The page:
Az Gardener
06-18-2008, 09:57 PM
Don't let the solo's and what not discourage you. You are right to have a system and yours seems good to me.

The beauty of your system is you are freed up to do other things and delegate your bidding to some one else weather or not you choose to do it is not the point. The fact that you have a documented system in place and you have removed emotion from the process is a huge step in the right direction for your business development.

Kudos to you :clapping:

zak406
06-18-2008, 10:29 PM
Whats the .004 represent y not .008 or .009

grassman83
06-18-2008, 10:39 PM
.oo4 cents a square foot. When a client asks for more than just standard lawn care (weeding beds, trimming shrubs, or something other than mowing and trimmin) I may raise the rate to .005 or .006.
.004 is just my standard mow only rate.

TPendagast
06-18-2008, 10:44 PM
That exact formulae was invented by The Brickman group some 15 years or more ago.
measure sqaure footage of property and multiply by .00048 this will come out with a "time".

example 10000 sqft x .00048 = means it will take .48 of an hour to mow.
Take your hourly rate (say $45 for example) and multiply it out .48 hrs x $45 per hour = $21.60

I usually take that and round up say to $25 to cover the trim.

this number represents what it takes to mow the ln with a belt drive 48.

Brickman Group has a bible sized pricing guide with all the size mowers they own so you basically look it up like you are looking in a chiltons manual for a part number.

They have all mowers and sizes and different difficulty ranges. I just remember .00048 because its a number for an easy 48 belt drive lawn

whoopassonthebluegrass
06-19-2008, 01:55 AM
LOL! Works GREAT! Uh,..that is....until yo find yourself trimming 600 linear ft. of fencing, going around the shed, the birdbath, 3 beds, 4 trees, and half a dozen rocks and such. Oh yeah,...let's not forget the 8000 sq. ft. that is joined by a narrow area that only the push mower will fit through.
Like was stated before,.....just look at the prop., and always know. There are no magic formulas.

Have you been scouting my accounts? :laugh:

whoopassonthebluegrass
06-19-2008, 01:56 AM
I'll stick with the old "bid 'em like you don't need 'em" approach...

GSMOSS
06-19-2008, 04:04 AM
This does work well for smaller lots;I used the same technique in the beginning but got away from it when I got into larger lots. For example, 43000 sqft x .004 = $172.00;that's way too much for less than an acre on a zero turn don't you think.:cool:

TPendagast
06-19-2008, 11:56 PM
well,

The Zero turn costs alot more money to buy. Back in the day when the 48 belt drive was the regular mower. People had to pay $150 for an acre. However dumb-koffs bought turf tigers and bid them at $60. Then when their turf tiger wore out somehow they never wereable to afford another and went out of business.
Gee wonder why that happened?

These days use another number for 60" ZTRS than you use for 48 walk behinds and another number for 21's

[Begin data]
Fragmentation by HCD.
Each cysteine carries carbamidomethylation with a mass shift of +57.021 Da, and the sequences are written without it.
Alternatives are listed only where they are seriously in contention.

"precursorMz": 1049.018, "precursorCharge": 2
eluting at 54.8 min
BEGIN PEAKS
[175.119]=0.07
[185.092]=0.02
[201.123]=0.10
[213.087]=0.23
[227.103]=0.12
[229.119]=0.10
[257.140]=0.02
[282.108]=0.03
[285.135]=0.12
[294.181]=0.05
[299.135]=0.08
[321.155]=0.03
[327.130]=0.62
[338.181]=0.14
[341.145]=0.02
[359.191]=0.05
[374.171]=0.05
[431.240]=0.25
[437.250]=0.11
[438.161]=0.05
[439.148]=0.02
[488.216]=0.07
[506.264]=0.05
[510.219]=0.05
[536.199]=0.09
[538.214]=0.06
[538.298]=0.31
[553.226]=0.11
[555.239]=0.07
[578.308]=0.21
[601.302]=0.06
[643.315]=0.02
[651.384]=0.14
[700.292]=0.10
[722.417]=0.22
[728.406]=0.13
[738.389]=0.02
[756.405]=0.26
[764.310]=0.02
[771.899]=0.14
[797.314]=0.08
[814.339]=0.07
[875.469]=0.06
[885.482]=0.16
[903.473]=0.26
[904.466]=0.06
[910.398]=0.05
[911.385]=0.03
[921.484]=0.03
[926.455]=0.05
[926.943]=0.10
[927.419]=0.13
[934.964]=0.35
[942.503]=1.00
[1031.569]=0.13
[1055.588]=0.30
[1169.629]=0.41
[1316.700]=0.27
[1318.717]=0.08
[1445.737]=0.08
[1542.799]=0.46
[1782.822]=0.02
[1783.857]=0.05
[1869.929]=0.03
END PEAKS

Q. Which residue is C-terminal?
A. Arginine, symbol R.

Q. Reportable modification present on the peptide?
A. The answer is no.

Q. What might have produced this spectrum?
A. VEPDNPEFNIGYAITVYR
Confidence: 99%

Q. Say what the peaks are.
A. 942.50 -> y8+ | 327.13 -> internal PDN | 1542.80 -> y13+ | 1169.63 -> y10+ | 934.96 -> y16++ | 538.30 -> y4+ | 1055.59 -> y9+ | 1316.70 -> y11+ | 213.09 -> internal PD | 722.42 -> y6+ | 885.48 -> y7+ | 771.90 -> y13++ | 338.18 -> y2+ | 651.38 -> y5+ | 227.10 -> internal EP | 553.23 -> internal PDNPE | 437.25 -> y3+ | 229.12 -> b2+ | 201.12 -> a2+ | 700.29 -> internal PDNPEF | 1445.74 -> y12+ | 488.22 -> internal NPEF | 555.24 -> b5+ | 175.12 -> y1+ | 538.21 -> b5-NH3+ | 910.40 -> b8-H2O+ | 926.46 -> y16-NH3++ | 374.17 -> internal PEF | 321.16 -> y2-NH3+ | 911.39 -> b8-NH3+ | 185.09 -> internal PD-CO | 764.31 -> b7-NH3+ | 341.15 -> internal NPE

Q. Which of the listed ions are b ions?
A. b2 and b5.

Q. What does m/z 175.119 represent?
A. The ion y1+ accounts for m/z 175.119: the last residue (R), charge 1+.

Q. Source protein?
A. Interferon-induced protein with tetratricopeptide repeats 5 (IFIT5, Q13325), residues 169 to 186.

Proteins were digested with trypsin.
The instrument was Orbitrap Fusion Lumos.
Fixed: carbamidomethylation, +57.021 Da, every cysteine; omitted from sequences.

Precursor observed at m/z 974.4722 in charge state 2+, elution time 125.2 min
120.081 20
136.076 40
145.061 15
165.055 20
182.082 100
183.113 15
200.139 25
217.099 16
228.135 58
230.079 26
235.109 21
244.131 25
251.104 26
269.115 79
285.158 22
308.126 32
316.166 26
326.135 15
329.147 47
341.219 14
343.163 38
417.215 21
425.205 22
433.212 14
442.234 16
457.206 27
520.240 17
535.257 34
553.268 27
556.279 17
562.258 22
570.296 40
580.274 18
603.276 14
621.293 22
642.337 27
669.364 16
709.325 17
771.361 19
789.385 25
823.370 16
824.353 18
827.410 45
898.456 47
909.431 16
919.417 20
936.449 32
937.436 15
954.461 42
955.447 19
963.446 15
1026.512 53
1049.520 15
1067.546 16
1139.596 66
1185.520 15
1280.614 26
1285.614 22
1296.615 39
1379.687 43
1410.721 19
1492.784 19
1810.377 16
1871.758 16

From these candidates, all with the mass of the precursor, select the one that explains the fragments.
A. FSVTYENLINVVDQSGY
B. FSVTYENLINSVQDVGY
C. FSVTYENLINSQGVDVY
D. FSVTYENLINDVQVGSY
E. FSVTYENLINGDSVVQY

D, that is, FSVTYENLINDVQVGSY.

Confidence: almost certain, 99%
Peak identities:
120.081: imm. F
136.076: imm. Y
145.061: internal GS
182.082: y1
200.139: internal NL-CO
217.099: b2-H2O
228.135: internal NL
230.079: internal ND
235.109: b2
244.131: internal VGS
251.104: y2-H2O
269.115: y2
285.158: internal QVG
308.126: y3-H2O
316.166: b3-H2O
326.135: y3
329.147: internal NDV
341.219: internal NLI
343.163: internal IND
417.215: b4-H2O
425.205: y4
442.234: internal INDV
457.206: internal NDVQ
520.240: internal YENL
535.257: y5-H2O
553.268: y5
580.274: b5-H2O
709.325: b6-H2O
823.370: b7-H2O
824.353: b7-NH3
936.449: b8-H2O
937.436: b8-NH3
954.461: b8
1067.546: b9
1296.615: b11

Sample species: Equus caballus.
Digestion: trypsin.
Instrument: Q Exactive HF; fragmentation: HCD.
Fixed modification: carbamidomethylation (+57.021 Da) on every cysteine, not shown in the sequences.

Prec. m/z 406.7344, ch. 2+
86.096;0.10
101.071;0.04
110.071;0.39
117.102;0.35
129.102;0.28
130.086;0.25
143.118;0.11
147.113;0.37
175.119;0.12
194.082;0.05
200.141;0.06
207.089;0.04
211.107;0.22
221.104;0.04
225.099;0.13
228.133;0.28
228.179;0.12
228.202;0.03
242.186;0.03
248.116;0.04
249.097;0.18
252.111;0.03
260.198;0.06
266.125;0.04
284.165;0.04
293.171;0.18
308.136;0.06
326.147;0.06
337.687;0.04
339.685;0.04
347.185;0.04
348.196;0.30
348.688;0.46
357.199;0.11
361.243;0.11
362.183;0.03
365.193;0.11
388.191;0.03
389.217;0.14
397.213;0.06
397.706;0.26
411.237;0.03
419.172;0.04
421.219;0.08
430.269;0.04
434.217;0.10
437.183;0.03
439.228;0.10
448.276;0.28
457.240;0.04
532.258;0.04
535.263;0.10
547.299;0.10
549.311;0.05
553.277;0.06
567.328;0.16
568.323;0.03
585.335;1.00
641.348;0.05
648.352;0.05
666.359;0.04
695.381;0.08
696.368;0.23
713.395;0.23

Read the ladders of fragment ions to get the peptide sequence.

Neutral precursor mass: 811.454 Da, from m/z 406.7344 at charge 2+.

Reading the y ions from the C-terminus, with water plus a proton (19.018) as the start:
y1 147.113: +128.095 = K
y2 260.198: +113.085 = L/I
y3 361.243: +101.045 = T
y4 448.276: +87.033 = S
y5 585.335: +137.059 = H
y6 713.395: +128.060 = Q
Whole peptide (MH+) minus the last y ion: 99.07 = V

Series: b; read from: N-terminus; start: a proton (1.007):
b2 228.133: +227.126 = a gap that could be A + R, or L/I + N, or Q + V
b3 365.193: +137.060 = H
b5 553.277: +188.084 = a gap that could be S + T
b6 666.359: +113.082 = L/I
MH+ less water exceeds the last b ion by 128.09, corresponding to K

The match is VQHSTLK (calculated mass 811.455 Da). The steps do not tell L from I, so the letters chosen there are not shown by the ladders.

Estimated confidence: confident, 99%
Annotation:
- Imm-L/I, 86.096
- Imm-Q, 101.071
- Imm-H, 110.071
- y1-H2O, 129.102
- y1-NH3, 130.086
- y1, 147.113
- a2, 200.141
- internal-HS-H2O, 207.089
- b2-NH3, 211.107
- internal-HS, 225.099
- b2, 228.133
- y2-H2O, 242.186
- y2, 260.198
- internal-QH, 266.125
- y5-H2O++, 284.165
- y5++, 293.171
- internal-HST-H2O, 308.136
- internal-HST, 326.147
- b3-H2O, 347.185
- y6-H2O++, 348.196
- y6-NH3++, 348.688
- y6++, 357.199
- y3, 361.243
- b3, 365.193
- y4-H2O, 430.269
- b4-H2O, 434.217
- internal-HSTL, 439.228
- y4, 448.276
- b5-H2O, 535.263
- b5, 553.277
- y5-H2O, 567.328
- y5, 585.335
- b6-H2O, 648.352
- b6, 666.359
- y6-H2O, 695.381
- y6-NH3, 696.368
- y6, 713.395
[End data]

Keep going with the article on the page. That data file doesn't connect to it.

Then look at the property decide which mowers you will use in which areas, treat them like differnt lawns, and then add the areas.

Get an hourly production rate for all your mowers (in the style of brickman)
SAy the 21 does 12,000 sq ft an hour
Say the 48 does 35,000 sq ft an hour
Say the 60" does 43560 sq ft an hour.

You pull up to a property that is an acre.

There is 6000 sq ft that can only be done by 21 (up a set of strairs by the pool) and large backyard area that is 20,000 sq ft and some rolling hillly area in the front that would be best done by the 48 walk behind and is 17500 sq ft.

Obviously, based on production rates above ( i just totally made them up could be different for every contractor, time your own):
You have 30 minutes of 21" time, 30 minutes of 60" time and 30 minutes of 48" time.
bill the 21 out at say $36 per hour (machine costs less and uses less fuel er running hour) bill the 48 out at $46 an hour and the 60" out at $60 per hour (anyone who bills their 60 inch ride out at less than 60 per hour is insane in my book)
This means you have (18+23+30) $71 in mowing and then figure some time in for the weed eater (at $35 per hour) and the blower (at $35 per hour) lets say another hour there. That acre lawn just came out at $106.

Again production times and hourly rates are hypothetical but you should have production rates forall your equipment separately and your recovery rates for differnt equipment should be different (i.e. you should not be charging the same $50 per hour for your 21" that you charge for your 60")

Time everything, get your standard production rates, add in all the machines different production times and hourly rates.
This will give you a base and then from there feel free to adjust up or down dpending on difficulty level.

N.TX
06-20-2008, 12:07 AM
I almost always do quotes over the phone. I will find out their lot size.... give them a price. I will ask them some questions about their property and let them know that if there is anything out of ordinary or it is a property that will take a really long time then the price will be adjusted after their first mow and they will be notified before we mow again. I also tell them if its tall the first one will have an hourly clean up fee. What i cant imagine is trying to drive around wasting gas and time to bid each one. I know the neighborhoods.... if i dont then i usually dont service it anyways. There is always one or 2 that i quote wrong but most of the time it works out in the end.